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richardsonweb says

Hi all, new to ThemeForest but I’ve making custom Wordpress themes for clients for a few years now.

One thing that’s stumped when starting a new theme to pop up onto TF is how to allow users to edit the CSS from the admin panel. I understand how to create the actual admin section that contains the available options, but I’m curious as to the best way the CSS file can be changed via code to reflect user input.

Is there a common way of achieving this? If so, could anyone point me in the direction of some useful resources such as tutorials or articles? Or does anyone just have a helpful tip they wouldn’t mind sharing with me?

Thanks in advance!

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OriginalEXE says

Hi,

I believe the most simple and right way is option filed in admin + http://codex.wordpress.org/Function_Reference/wp_add_inline_style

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pezflash says

Talking as a TF user who buys WP themes for my own clients, i believe Child theme is the best practise. http://codex.wordpress.org/Child_Themes

I’ve never used the built-in custom CSS option that some themes includes.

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OriginalEXE says

Talking as a TF user who buys WP themes for my own clients, i believe Child theme is the best practise. http://codex.wordpress.org/Child_Themes I’ve never used the built-in custom CSS option that some themes includes.

Child theme is the best practice, but most of the buyers don’t (know/want) use it.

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EugeneO says

Child theme is the best practice, but most of the buyers don’t (know/want) use it.
I always recommend buyers to use a child theme (there are explicit instructions in my documentation) and I have never had anyone complain or refuse. Explain why they should use a child theme, tell them how to use a child theme and even include a skeleton child theme and there is no reason why they wouldn’t.

In my themes I have a textarea in the theme options that can be used for small pieces of CSS that are added to the page head using wp_add_inline_style(). Other than that I believe the Child Theme route is best. As for the OP’s specific question about editing files, if the user is not using WordPress multisite they already have access to the built in file editor (Appearance > Editor). Why reinvent the wheel?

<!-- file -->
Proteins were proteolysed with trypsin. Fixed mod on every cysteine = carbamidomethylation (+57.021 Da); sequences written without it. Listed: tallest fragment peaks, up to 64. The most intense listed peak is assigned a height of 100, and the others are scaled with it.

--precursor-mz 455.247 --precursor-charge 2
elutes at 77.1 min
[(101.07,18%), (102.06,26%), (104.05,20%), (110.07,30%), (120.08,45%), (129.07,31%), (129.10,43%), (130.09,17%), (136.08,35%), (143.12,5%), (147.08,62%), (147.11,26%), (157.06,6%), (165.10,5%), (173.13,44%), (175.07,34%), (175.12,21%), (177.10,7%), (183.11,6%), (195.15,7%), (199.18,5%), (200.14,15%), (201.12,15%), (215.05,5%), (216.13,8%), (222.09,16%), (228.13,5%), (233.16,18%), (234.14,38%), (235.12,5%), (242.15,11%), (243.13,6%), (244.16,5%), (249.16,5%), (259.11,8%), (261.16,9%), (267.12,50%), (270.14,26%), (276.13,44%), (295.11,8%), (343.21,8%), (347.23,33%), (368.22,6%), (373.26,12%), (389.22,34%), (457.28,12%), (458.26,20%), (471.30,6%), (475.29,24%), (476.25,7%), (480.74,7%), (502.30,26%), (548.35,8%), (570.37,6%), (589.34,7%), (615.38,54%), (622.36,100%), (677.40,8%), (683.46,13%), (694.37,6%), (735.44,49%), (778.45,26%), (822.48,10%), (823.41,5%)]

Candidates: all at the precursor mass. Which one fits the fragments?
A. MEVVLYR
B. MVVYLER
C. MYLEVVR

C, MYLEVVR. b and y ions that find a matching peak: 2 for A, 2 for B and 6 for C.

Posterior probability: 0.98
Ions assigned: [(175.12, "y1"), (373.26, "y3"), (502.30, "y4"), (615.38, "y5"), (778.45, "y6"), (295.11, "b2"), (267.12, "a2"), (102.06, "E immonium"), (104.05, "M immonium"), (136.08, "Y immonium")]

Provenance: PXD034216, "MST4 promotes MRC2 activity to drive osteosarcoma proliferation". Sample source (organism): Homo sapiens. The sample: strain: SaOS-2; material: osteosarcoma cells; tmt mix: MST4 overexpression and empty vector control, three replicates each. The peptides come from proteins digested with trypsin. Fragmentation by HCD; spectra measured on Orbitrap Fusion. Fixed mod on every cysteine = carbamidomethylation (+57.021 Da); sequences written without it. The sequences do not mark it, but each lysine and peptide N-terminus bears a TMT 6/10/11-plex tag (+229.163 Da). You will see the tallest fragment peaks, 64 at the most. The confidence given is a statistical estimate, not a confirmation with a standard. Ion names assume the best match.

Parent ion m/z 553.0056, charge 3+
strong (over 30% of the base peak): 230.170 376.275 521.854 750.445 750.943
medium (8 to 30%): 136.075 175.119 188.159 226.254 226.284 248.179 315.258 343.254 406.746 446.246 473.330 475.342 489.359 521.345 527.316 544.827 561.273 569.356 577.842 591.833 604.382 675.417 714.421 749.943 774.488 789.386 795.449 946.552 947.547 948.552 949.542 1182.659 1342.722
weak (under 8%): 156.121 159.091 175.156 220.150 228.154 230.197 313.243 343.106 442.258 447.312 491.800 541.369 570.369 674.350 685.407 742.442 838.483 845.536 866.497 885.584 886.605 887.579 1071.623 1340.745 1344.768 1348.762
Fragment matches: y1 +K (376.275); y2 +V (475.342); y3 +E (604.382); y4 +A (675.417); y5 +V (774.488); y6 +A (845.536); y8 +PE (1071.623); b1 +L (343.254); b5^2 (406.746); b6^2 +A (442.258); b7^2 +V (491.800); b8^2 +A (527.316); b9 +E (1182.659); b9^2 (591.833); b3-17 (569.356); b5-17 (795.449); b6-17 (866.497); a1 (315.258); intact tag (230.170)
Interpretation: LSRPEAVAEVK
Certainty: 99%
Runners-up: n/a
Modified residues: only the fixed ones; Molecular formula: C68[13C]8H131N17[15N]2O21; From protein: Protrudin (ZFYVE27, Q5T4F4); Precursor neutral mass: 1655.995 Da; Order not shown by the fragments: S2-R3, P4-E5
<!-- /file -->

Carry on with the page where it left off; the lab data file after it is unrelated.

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richardsonweb says

Thanks for the quick responses guys.

On a similar note, what if I gave the user an option to, let’s say, change the global font of the site from the admin panel. What would be the best way to alter the CSS file in order to change that?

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eriktailor says

Thanks for the quick responses guys. On a similar note, what if I gave the user an option to, let’s say, change the global font of the site from the admin panel. What would be the best way to alter the CSS file in order to change that?

I think changing a font should be a separate option, it isn’t an elegant solution to force the user (who may don’t know css) to do modifications in the code.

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richardsonweb says

I think changing a font should be a separate option, it isn’t an elegant solution to force the user (who may don’t know css) to do modifications in the code.

That makes a lot of sense. Any suggestions about the best way to achieve this?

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eriktailor says


I think changing a font should be a separate option, it isn’t an elegant solution to force the user (who may don’t know css) to do modifications in the code.
That makes a lot of sense. Any suggestions about the best way to achieve this?

Well it’s hard to tell how to do it, i can suggest to start your theme with building on an option framework (i’m using option- tree) and after a while you’ll see through the process of using a framework and i’m pretty sure about you will get an idea about how to integrate webfonts as an option . Experience comes with practicing :)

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richardsonweb says

OptionTree looks like a fantastic place to start. Thanks so much for your help eriktailo!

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